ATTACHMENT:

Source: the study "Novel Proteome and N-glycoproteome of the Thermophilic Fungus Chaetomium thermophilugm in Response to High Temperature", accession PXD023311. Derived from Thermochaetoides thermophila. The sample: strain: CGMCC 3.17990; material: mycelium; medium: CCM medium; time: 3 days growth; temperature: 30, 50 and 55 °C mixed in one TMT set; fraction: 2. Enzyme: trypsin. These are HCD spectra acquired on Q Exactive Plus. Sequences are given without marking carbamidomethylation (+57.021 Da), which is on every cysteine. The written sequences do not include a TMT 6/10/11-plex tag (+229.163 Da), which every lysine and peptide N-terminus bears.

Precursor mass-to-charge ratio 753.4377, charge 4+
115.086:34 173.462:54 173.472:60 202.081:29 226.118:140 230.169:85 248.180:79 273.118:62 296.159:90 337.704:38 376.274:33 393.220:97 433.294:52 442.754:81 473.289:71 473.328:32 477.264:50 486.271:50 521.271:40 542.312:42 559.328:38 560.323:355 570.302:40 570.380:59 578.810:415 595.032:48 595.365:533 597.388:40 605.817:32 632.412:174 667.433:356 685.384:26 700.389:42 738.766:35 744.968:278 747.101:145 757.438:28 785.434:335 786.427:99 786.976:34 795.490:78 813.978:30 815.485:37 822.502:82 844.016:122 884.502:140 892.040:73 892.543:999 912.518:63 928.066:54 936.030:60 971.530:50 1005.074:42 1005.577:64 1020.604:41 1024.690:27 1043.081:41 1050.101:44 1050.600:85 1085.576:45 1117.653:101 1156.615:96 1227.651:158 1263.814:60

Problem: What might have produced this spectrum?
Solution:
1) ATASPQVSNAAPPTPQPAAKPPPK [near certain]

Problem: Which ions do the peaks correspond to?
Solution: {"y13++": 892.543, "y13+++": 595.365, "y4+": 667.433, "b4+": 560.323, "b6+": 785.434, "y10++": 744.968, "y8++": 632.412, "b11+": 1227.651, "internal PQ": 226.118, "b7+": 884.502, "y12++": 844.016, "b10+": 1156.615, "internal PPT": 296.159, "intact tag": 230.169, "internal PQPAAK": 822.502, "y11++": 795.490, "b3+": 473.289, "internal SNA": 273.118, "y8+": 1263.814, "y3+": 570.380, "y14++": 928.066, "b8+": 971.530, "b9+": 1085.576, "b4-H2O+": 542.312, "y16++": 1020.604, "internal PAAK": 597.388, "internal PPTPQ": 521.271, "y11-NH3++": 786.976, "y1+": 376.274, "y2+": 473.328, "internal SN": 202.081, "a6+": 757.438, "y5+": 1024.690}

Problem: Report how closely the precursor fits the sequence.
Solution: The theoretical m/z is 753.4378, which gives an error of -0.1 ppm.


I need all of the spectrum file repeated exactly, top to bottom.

Source: the study "Novel Proteome and N-glycoproteome of the Thermophilic Fungus Chaetomium thermophilugm in Response to High Temperature", accession PXD023311. Derived from Thermochaetoides thermophila. The sample: strain: CGMCC 3.17990; material: mycelium; medium: CCM medium; time: 3 days growth; temperature: 30, 50 and 55 °C mixed in one TMT set; fraction: 2. Enzyme: trypsin. These are HCD spectra acquired on Q Exactive Plus. Sequences are given without marking carbamidomethylation (+57.021 Da), which is on every cysteine. The written sequences do not include a TMT 6/10/11-plex tag (+229.163 Da), which every lysine and peptide N-terminus bears.

Precursor mass-to-charge ratio 753.4377, charge 4+
115.086:34 173.462:54 173.472:60 202.081:29 226.118:140 230.169:85 248.180:79 273.118:62 296.159:90 337.704:38 376.274:33 393.220:97 433.294:52 442.754:81 473.289:71 473.328:32 477.264:50 486.271:50 521.271:40 542.312:42 559.328:38 560.323:355 570.302:40 570.380:59 578.810:415 595.032:48 595.365:533 597.388:40 605.817:32 632.412:174 667.433:356 685.384:26 700.389:42 738.766:35 744.968:278 747.101:145 757.438:28 785.434:335 786.427:99 786.976:34 795.490:78 813.978:30 815.485:37 822.502:82 844.016:122 884.502:140 892.040:73 892.543:999 912.518:63 928.066:54 936.030:60 971.530:50 1005.074:42 1005.577:64 1020.604:41 1024.690:27 1043.081:41 1050.101:44 1050.600:85 1085.576:45 1117.653:101 1156.615:96 1227.651:158 1263.814:60

Problem: What might have produced this spectrum?
Solution:
1) ATASPQVSNAAPPTPQPAAKPPPK [near certain]

Problem: Which ions do the peaks correspond to?
Solution: {"y13++": 892.543, "y13+++": 595.365, "y4+": 667.433, "b4+": 560.323, "b6+": 785.434, "y10++": 744.968, "y8++": 632.412, "b11+": 1227.651, "internal PQ": 226.118, "b7+": 884.502, "y12++": 844.016, "b10+": 1156.615, "internal PPT": 296.159, "intact tag": 230.169, "internal PQPAAK": 822.502, "y11++": 795.490, "b3+": 473.289, "internal SNA": 273.118, "y8+": 1263.814, "y3+": 570.380, "y14++": 928.066, "b8+": 971.530, "b9+": 1085.576, "b4-H2O+": 542.312, "y16++": 1020.604, "internal PAAK": 597.388, "internal PPTPQ": 521.271, "y11-NH3++": 786.976, "y1+": 376.274, "y2+": 473.328, "internal SN": 202.081, "a6+": 757.438, "y5+": 1024.690}

Problem: Report how closely the precursor fits the sequence.
Solution: The theoretical m/z is 753.4378, which gives an error of -0.1 ppm.